Auto Sector Ripe For Mass Marriages

If Renault and Nissan tie the knot with GM, the auto sector could host a wave of marriages, since major manufacturers must raise market share and slash costs to survive in the intensely competitive industry. JP Morgan analysts said in a research note this week: "One of our investment themes is that the industry will see further consolidation in the coming two-three years, as a large number of participants are sub-scale, in our view including GM-Europe, Ford Europe, Peugeot-Citroen and possibly BMW."

General Motors' board is to meet July 7 to consider a three-way alliance with the existing French and Japanese partnership aimed at keeping Toyota from leading the global pack. GM has said only that it is taking the proposal by major shareholder Kirk Kerkorian under advisement.

At the German bank HVB, analyst Georg Stuerzer agreed that a three-way deal would put pressure on other major automakers. "It seem the new trend in the automotive industry is a cooperation between several OEMs accompanied by shareholdings in each other," Stuerzer said.

The U.S.-German group DaimlerChrysler would not sit on the sidelines if GM teamed up with Nissan and Renault, Stuerzer added. DaimlerChrysler would probably woo Japanese manufacturers, including number one Toyota or Honda, or dust off long-discussed plans for an alliance with Volkswagen, the biggest European automaker, he said.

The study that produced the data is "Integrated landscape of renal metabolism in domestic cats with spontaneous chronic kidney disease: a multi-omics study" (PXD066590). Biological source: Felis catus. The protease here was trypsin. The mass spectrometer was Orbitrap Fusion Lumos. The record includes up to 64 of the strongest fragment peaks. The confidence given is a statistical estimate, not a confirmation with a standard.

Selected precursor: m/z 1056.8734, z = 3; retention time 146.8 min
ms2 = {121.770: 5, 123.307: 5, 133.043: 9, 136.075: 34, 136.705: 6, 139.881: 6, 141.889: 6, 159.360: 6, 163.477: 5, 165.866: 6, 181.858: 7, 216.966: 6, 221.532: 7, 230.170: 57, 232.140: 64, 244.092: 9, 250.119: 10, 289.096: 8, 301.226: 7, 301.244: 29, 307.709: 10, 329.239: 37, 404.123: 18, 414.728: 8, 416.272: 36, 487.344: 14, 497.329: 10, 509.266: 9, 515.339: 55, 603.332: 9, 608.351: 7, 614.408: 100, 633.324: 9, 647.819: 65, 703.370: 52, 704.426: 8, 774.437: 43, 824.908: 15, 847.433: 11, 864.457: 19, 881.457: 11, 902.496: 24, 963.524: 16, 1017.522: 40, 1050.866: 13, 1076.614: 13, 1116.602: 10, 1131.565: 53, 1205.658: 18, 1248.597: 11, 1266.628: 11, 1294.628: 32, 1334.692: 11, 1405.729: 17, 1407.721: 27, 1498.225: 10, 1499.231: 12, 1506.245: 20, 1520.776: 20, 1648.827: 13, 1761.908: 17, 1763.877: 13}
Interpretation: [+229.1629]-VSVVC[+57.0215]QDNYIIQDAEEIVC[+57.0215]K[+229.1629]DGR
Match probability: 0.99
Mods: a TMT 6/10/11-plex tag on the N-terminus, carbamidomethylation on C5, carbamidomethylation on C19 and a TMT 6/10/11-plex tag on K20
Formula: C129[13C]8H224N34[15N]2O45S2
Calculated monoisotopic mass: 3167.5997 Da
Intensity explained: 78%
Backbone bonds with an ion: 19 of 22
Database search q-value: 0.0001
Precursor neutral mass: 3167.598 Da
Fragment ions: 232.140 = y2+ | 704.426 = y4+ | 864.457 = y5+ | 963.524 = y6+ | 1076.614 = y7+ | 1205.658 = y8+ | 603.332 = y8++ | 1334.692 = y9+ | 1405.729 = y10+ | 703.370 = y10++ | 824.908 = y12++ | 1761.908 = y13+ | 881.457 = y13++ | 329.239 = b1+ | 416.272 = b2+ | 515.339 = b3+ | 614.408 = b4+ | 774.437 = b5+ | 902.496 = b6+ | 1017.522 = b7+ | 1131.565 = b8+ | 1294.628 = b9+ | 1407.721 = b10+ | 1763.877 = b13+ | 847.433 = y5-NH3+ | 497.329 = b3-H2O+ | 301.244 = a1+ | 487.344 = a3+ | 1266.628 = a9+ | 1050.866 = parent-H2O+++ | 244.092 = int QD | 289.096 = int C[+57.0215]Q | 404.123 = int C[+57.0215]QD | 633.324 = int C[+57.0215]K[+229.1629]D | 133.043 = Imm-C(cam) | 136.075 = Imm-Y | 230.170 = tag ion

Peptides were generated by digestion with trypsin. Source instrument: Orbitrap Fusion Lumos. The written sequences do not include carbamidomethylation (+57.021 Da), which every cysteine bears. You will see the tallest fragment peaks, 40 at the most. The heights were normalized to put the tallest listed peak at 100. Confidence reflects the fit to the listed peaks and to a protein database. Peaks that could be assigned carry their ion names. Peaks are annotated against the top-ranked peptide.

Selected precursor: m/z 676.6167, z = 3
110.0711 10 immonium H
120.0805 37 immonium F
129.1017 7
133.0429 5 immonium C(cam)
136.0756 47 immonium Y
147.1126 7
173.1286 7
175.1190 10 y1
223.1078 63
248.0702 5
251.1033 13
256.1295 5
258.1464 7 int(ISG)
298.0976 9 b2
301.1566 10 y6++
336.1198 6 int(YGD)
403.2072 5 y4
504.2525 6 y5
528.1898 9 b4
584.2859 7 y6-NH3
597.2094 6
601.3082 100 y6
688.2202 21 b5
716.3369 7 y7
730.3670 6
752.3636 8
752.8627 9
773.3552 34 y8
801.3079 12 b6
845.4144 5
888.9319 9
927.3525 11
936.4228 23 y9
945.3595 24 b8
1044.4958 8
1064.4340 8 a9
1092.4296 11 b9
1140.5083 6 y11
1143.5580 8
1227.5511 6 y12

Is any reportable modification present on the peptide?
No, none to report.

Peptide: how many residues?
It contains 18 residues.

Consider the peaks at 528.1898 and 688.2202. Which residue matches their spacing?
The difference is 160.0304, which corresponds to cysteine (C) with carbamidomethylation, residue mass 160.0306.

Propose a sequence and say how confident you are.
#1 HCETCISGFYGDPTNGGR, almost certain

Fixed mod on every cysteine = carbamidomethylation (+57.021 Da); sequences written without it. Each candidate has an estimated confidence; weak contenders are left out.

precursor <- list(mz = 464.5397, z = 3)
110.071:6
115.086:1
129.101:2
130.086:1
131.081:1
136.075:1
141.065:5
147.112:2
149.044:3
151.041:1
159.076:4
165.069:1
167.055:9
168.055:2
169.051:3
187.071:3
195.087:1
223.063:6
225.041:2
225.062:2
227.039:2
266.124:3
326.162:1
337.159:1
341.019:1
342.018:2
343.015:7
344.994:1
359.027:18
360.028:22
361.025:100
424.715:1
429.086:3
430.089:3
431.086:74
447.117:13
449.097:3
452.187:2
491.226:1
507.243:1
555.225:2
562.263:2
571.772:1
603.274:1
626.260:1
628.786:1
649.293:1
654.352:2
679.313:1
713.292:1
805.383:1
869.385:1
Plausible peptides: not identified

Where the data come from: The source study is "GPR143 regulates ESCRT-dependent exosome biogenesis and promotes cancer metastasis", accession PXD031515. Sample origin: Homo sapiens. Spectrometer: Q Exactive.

Successful manufacturers will have to cut prices while "optimizing cost structures and operating efficiencies", international ratings agency Standard and Poor's said in late March. Two ways of achieving that is through common research and development of new models and grouped purchasing of materials and parts, paths which most automakers have been exploring for some time.

The head of the auto parts group Valeo, Thierry Morin, said in late April: "Auto manufacturers have their backs to the wall, it appears they will finally tackle the problem of surplus global capacity, which is in the neighborhood of 20 million units."

GM must make changes quickly, Credit Suisse First Boston (CSFB) analyst Koji Endo pointed out, while the powerful United Auto Workers (UAW) union "will block any drastic measures". In France, the CFDT-Renault union said July 4 that "the rapid and deep transformation of the global auto industry will force the international trade union movement to coordinate and adapt" its response.

Copyright Agence France-Presse, 2006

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